Click Below to Link
to Collections of
Blog Posts by Subject

How to Look

at a House


A blog with answers
to your questions about
HOME INSPECTION
and HOME MAINTENANCE

Search This Blog

Welcome to our blog!
We want you to be an informed homebuyer, and each blog post is a question that we have answered for our friends and customers over the years. Hope they help you make a good choice for your next home.

A GFCI will have two buttons, one marked TEST and the other RESET, and the buttons may be red and black, or the same color as the receptacle. Here’s a list of places you might find the GFCI:

  1. 1)If the home was built in the 1990s, there is probably a single GFCI-receptacle in the garage that protects garage, exterior, and bathroom receptacles. The spa tub may be on that circuit, so check it. If the garage GFCI is tripped, the TEST button will be popped forward. But that is not always easy to determine, so press the RESET button. If it clicks when you push it and the TEST button pops out, then you have found the problem and re-energized the circuit.

  2. 2)Some spa tubs are protected by a GFCI wall receptacle in the same bathroom as the tub. Or it may be in one of the other bathrooms in your home. Check them using the same procedure as outlined above.

  3. 3)No? Then the search gets more interesting. You may have what is called a “dead front GFCI,” and it might be located near the tub in the bathroom or on the wall next to your electric panel.  We even once found one in an adjacent laundry room. There’s two examples below. One was on the wall next to the electric panel, and the other was paired with a GFCI-receptacle at a bathroom sink.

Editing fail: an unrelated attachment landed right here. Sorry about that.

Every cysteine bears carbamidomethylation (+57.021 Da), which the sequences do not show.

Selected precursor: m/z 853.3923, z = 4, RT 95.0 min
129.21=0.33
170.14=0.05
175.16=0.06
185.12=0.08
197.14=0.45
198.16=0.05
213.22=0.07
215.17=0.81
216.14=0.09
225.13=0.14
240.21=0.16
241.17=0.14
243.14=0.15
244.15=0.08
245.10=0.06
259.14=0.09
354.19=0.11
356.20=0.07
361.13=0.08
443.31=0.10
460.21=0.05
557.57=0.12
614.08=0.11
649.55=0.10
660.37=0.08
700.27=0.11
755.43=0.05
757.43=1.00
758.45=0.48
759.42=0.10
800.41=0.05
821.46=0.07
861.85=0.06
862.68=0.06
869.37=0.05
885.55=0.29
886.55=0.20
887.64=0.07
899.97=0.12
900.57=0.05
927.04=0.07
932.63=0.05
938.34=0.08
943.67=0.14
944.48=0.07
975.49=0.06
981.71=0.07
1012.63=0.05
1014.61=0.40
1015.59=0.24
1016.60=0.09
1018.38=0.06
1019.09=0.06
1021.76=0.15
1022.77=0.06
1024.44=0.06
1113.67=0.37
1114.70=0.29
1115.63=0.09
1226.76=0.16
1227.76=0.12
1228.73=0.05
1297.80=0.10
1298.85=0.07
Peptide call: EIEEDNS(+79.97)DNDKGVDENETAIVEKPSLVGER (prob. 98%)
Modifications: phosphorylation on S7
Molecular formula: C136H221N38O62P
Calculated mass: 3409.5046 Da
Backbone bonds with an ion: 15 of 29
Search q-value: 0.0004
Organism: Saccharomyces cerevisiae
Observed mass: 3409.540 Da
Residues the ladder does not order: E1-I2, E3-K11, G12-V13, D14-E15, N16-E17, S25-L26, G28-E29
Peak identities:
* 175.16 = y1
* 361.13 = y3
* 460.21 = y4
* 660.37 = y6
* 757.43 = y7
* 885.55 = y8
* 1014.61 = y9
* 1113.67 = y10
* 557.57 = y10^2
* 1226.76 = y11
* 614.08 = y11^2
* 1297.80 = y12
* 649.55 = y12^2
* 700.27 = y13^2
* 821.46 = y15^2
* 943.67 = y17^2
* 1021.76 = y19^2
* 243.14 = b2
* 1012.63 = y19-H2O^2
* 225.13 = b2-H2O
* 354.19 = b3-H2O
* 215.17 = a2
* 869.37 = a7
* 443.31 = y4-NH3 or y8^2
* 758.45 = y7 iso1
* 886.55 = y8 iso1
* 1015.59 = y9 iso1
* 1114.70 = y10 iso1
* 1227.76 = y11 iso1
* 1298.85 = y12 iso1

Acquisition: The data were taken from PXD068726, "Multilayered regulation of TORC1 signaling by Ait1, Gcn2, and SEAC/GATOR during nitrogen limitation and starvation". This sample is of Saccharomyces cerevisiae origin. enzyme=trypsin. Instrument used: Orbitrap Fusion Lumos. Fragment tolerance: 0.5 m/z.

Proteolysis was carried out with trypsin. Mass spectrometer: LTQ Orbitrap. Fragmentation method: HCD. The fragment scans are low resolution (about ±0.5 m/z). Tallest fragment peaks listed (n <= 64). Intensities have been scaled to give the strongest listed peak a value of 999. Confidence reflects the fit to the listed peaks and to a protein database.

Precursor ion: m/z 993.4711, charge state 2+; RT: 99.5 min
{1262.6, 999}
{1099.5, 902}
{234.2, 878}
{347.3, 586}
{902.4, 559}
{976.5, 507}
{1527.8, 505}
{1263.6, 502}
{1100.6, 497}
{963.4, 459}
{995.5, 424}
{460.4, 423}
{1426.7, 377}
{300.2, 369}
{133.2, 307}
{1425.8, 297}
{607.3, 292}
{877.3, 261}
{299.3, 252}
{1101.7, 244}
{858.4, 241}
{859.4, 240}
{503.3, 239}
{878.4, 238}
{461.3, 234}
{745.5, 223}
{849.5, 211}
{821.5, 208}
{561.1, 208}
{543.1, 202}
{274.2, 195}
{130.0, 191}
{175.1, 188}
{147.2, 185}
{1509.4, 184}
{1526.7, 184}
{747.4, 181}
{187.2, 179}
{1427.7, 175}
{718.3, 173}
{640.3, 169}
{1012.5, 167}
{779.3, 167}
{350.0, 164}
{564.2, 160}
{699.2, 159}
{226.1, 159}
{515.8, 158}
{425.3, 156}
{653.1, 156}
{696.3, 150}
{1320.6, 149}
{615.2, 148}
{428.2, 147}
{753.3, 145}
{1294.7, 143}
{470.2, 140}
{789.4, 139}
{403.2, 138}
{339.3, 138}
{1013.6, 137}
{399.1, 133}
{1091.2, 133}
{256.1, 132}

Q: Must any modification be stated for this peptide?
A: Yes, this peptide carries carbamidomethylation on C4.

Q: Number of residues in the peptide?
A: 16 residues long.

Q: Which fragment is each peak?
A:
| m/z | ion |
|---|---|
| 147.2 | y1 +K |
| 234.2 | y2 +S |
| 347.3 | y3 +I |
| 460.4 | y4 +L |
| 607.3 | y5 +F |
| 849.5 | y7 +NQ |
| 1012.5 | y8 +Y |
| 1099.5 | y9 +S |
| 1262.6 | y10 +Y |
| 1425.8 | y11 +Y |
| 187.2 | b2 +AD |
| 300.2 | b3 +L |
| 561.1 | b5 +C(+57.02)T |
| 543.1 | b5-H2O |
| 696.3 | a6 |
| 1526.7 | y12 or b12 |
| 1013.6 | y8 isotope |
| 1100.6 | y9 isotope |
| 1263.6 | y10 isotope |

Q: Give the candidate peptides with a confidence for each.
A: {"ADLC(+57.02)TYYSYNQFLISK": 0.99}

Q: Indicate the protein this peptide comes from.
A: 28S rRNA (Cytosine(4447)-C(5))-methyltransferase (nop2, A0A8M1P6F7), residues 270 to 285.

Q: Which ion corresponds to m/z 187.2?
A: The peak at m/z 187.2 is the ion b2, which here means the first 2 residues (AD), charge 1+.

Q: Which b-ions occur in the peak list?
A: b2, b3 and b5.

4. 4)Still nothing? Then the GFCI is probably at the receptacle in the spa tub compartment. Find the access panel, which can be located in one of the walls shared with the side of the tub, such as in the toilet compartment or an adjacent closet. Or it could be in the side of a cabinet that abuts the tub, a front panel of the tub, or at an outside wall. Remove the panel and push the reset button.

  5. 5)Okay, here’s the worst case scenario: the builder put your GFCI protection at a receptacle in the spa tub compartment, but never provided an access panel. You will have to cut an opening at the perimeter of the tub on the side where the pump is located to reset the GFCI, and then fit an access panel to the opening. Because GFCI devices sometimes trip due to a minor electrical anomaly that rarely happens, you may be finding out that you have an inaccessible spa tub compartment after owning the house for years.